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The ECMAScript® 2023 Language Specification details everything about the JavaScript language, so anyone can implement their own JavaScript engine.

The following chapters need to be studied for our parser:

  • Chapter 5: Notational Conventions
  • Chapter 11: ECMAScript Language: Source Text
  • Chapter 12: ECMAScript Language: Lexical Grammar
  • Chapter 13 - 16: Expressions, Statements, Functions, Classes, Scripts and Modules
  • Annex B: Additional ECMAScript Features for Web Browsers
  • Annex C: The Strict Mode of ECMAScript

For navigation inside the specification:

  • Anything clickable has a permanent link, they are shown on the URL as anchors, for example #sec-identifiers
  • Hovering over things may show a tooltip, clicking on References shows all its references

Notational Conventions

Chapter 5.1.5 Grammar Notation is the section we need to read.

The things to note here are:


This is how lists are presented in the grammar.

ArgumentList :
  ArgumentList , AssignmentExpression


a, b = 1, c = 2
^_____________^ ArgumentList
   ^__________^ ArgumentList, AssignmentExpression,
          ^___^ AssignmentExpression


The _opt_ suffix for optional syntax. For example,

VariableDeclaration :
  BindingIdentifier Initializer_opt


var binding_identifier;
var binding_identifier = Initializer;
                       ______________ Initializer_opt


The [Return] and [In] are parameters of the grammar.

For example

ScriptBody :
    StatementList[~Yield, ~Await, ~Return]

means top-level yield, await and return are not allowed in scripts, but

ModuleItem :
  StatementListItem[~Yield, +Await, ~Return]

allows for top-level await.

Source Text

Chapter 11.2 Types of Source Code tells us that there is a huge distinction between script code and module code. And there is a use strict mode that makes the grammar saner by disallowing old JavaScript behaviors.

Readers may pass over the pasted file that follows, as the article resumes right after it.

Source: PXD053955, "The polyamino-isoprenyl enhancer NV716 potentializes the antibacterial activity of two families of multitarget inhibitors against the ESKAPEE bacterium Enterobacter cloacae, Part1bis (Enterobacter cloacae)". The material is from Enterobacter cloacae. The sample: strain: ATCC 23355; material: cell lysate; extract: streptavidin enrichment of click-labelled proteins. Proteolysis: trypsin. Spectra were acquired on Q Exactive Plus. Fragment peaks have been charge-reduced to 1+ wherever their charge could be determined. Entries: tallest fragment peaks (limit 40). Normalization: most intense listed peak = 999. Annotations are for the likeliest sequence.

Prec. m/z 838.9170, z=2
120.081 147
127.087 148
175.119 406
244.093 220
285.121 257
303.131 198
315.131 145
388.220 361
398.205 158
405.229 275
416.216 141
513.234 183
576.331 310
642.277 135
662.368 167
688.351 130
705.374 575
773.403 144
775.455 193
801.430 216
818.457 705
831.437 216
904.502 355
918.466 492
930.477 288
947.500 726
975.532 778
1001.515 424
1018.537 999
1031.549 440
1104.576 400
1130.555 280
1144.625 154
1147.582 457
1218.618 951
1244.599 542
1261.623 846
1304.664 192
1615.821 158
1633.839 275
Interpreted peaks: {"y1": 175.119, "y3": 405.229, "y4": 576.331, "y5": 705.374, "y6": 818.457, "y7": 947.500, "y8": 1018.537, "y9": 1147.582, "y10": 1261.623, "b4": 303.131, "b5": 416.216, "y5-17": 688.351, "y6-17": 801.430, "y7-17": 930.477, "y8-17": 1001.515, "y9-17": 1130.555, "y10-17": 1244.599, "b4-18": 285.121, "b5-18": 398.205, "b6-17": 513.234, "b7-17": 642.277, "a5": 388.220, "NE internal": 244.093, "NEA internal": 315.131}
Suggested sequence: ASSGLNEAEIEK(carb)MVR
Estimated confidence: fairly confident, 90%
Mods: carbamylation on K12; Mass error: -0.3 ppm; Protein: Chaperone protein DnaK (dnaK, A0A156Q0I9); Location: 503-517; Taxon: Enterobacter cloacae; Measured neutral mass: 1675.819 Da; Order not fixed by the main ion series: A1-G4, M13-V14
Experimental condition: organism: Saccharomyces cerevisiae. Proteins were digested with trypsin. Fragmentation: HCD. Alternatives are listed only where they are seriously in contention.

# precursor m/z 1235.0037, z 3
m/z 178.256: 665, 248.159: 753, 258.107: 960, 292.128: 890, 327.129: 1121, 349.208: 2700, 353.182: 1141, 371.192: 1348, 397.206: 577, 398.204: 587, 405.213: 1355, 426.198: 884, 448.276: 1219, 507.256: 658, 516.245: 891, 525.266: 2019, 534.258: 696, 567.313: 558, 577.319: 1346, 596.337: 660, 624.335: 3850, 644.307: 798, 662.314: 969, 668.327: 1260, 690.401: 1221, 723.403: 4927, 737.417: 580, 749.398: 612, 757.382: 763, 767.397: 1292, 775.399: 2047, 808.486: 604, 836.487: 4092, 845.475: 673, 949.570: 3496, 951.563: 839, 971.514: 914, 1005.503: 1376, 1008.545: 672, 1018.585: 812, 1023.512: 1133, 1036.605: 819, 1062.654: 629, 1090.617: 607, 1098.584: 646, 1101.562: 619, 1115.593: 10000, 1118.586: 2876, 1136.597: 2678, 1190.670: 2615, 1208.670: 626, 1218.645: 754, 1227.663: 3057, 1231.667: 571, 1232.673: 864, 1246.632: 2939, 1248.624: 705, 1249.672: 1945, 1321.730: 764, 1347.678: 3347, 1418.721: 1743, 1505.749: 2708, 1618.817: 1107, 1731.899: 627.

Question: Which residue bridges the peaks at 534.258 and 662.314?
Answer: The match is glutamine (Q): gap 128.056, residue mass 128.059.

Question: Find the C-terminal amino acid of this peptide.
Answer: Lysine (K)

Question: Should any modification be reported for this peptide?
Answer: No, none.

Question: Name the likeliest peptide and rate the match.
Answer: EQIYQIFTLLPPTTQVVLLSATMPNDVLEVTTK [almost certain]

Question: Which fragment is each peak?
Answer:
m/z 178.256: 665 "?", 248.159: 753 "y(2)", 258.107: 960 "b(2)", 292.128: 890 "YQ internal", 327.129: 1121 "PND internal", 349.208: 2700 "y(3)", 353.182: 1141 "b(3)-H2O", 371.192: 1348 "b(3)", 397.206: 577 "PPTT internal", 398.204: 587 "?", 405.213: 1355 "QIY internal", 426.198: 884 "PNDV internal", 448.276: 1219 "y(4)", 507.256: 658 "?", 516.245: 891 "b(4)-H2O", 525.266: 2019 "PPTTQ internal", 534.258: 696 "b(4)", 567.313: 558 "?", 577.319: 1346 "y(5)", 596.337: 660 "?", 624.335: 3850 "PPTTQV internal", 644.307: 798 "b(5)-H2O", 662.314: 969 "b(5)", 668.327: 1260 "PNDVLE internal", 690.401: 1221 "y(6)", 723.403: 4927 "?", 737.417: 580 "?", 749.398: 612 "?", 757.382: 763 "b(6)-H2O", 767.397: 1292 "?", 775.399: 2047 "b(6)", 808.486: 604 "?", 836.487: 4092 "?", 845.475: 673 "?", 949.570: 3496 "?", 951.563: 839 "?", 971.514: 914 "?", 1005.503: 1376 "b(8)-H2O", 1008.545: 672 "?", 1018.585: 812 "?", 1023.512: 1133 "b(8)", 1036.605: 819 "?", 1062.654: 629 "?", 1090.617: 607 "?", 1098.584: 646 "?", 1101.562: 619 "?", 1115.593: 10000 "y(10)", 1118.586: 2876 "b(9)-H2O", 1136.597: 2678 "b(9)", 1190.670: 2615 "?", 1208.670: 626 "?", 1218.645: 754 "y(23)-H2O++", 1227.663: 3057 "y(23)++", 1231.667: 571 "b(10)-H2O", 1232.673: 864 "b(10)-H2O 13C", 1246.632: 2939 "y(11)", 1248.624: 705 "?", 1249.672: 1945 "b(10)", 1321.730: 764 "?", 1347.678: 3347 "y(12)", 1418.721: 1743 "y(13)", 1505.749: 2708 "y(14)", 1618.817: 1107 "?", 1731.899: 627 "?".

Script Code is not strict, use strict need to be inserted at the top of the file to make script code strict. In HTML we write <script src="javascript.js"></script>.

Module Code is automatically strict. In HTML we write <script type="module" src="main.mjs"></script>.

ECMAScript Language: Lexical Grammar

For more in-depth explanation, read the V8 blog on Understanding the ECMAScript spec.

Automatic Semicolon Insertion

This section describes all the rules where we can omit a semicolon while writing JavaScript. All the explanation boils down to

    pub fn asi(&mut self) -> Result<()> {
        if || self.can_insert_semicolon() {
            return Ok(());
        let range = self.prev_node_end..self.cur_token().start;

    pub const fn can_insert_semicolon(&self) -> bool {
        self.cur_token().is_on_new_line || matches!(self.cur_kind(), Kind::RCurly | Kind::Eof)

The asi function need to be manually called where applicable, for example in the end of statement:

    fn parse_debugger_statement(&mut self) -> Result<Statement<'a>> {
        let node = self.start_node();
        // highlight-next-line


This section on asi is written with a parser in mind, it explicitly states that the source text is parsed from left to right, which makes it almost impossible to write the parser in any other way. The author of jsparagus made a rant about this here.

The specification for this feature is both very-high-level and weirdly procedural (“When, as the source text is parsed from left to right, a token is encountered...”, as if the specification is telling a story about a browser. As far as I know, this is the only place in the spec where anything is assumed or implied about the internal implementation details of parsing.) But it would be hard to specify ASI any other way.

Expressions, Statements, Functions, Classes, Scripts and Modules

It takes a while to understand the syntactic grammar, then apply them to writing a parser.

Released under the MIT License.